May I ask how how the big guys address micro cracking?
Drilling holed in a composite structure freaks me out, cutting the primary load bearing fiber just where it is needed the most.
 

AeroER

Well-Known Member
Joined
Oct 6, 2021
Messages
53
It's ignored, but also Incorporated into the bearing allowables. Allowables are written as the bypass stress v. bearing stress. The bypass load at end fasteners loaded normal to the edge of the part is zero, and this is the location of the basic bearing allowable.

Bearing allowables are very small compared to metals. This drives in added thickness to handle the stress, and larger diameter fasteners to handle the fastener bending. That drives added edge distance, and the combined effect is more weight than anyone wants.
 

wanttobuild

Well-Known Member
Joined
Jun 13, 2015
Messages
816
Location
kuttawa, ky
aeroER

Yep, gotcha. Thank you for your answer, and it seems to me you have a Very Firm Grasp of design!!
I can only assume, the above design criteria applies to all composite materials.

The industry needs a faster that is applied like rivet, has a slightly larger bearing surfaces on both sides of the matrix like a bolt but without expanding in the hole
 

AeroER

Well-Known Member
Joined
Oct 6, 2021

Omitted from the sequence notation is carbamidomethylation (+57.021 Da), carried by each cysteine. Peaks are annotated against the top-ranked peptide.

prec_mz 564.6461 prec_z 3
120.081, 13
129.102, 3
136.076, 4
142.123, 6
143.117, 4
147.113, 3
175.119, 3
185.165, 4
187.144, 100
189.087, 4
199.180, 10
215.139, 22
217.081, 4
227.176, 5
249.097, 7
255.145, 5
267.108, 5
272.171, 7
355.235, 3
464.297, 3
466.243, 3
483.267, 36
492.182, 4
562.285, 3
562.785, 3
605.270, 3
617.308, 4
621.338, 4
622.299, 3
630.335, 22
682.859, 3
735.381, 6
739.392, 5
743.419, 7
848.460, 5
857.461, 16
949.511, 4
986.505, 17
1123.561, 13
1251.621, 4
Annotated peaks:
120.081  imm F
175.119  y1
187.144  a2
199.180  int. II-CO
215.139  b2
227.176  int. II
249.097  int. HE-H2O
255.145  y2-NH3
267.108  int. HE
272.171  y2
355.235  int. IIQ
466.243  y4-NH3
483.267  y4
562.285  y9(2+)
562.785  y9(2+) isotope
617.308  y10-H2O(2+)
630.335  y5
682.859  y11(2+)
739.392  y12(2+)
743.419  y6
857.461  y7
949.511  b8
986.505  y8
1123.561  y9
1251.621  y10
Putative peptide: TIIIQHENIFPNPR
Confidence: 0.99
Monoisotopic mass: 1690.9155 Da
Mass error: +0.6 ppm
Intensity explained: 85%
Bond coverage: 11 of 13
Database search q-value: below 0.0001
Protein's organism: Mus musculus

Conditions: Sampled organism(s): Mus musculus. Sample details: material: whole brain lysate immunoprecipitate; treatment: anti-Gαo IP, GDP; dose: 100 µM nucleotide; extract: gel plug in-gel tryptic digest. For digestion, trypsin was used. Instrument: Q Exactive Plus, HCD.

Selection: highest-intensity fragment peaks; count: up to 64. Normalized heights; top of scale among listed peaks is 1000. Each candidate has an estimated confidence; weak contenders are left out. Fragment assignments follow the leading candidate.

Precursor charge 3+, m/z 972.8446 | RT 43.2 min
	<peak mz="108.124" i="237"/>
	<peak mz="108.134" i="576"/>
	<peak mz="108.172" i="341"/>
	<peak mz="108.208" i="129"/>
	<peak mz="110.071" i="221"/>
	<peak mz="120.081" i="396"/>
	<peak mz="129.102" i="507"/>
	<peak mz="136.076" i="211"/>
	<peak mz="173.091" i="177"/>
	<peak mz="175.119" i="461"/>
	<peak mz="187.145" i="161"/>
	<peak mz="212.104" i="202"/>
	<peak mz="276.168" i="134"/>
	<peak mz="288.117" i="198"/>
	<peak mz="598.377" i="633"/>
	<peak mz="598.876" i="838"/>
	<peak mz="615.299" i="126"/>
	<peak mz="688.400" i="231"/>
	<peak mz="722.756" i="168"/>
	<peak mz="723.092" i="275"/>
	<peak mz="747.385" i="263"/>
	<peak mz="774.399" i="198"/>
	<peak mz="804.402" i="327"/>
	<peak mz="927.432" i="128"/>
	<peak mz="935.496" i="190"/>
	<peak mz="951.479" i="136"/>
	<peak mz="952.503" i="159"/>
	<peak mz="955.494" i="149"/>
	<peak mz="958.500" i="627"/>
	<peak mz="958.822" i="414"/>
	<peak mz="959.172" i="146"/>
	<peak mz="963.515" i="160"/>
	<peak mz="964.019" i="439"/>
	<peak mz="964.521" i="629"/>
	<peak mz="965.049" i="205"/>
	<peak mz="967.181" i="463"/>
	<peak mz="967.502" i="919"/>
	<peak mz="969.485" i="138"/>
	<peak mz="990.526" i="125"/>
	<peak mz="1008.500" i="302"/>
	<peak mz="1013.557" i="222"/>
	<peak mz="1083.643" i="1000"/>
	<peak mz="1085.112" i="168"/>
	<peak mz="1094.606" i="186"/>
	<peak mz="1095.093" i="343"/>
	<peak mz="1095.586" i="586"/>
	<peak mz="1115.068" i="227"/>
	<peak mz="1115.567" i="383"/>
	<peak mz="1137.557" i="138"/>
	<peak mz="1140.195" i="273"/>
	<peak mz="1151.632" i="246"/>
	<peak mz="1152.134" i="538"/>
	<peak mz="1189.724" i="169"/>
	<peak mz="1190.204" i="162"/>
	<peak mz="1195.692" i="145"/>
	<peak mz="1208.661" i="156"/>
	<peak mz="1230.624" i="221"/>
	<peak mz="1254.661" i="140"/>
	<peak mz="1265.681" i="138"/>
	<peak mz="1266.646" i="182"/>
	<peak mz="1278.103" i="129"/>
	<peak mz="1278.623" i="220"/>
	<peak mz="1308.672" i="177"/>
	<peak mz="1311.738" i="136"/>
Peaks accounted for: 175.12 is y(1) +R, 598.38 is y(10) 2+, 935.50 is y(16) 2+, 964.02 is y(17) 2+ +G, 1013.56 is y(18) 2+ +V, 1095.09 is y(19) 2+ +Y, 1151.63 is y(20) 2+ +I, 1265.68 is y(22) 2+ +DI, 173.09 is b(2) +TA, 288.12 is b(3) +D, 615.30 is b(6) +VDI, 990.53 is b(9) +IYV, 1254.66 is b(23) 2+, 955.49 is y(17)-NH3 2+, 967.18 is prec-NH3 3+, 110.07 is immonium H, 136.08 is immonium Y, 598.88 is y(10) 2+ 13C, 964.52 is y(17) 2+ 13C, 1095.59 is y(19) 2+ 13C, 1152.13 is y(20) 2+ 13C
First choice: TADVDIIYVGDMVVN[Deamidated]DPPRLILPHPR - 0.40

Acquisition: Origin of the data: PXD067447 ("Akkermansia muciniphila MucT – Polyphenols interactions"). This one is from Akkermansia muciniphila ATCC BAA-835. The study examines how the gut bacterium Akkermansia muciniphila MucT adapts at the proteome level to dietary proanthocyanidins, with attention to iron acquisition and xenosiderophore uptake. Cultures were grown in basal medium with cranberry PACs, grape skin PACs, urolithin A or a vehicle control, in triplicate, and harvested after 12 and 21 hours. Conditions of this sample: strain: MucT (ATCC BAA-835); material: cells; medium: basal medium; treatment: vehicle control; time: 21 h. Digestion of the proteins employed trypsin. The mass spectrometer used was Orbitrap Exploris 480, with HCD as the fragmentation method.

Messages
53
The matrix cracking is caused by load transfer at the fastener. Generally interference fits are avoided, but not the extremely close clearance fits required for efficient joints.

The selection of fasteners is plentiful. Some are too costly for homebuilders, and more so when special installation tools are required.
 

wsimpso1

Super Moderator
Staff member
Log Member
Joined
Oct 18, 2003
Messages
8,489
Location
Saline Michigan
What ae the failure modes you analyze with factor of safety = 8?

The norm at the major aerospace companies is FS = 1.50 for all modes in tested primary structure and later repairs of fighter aircraft. FS=2.0 is common in untested structure such as a modification for flight test. But, we had well characterized allowables, including for bearing. I can just about guarantee the matrix is cracked at every structural fastener due to bearing loads.

On the one hand, FS=8 is awful conservative, on the other it might not be in amateur designed and built aircraft.
A lot depends upon your approach. You might get away with FOS of 4 in non-life safety situations, low cycle counts, or in iterative build-test validated designs. Let's follow the thought through.

If you simply apply a load across a joint with a field of rivets or bolts, and call the load evenly distributed you had better go FOS of at least 4 and maybe 8 for standard failure modes of joined parts. Folks still design joints this way for axial loading, but work out distributed loading when faced with moments. Basic FOS of 2 is used for composite members, then stress concentration of 1.4 to 2.0, which already gets you to overall FOS of 2.8-4. This with the caveat that composites under good load distribution do not need stress concentration factors while composites under less than good load distributions need a lot of stress concentration factor. Shear splitting and resin failures in the bearing area await those who use small FOS in the members.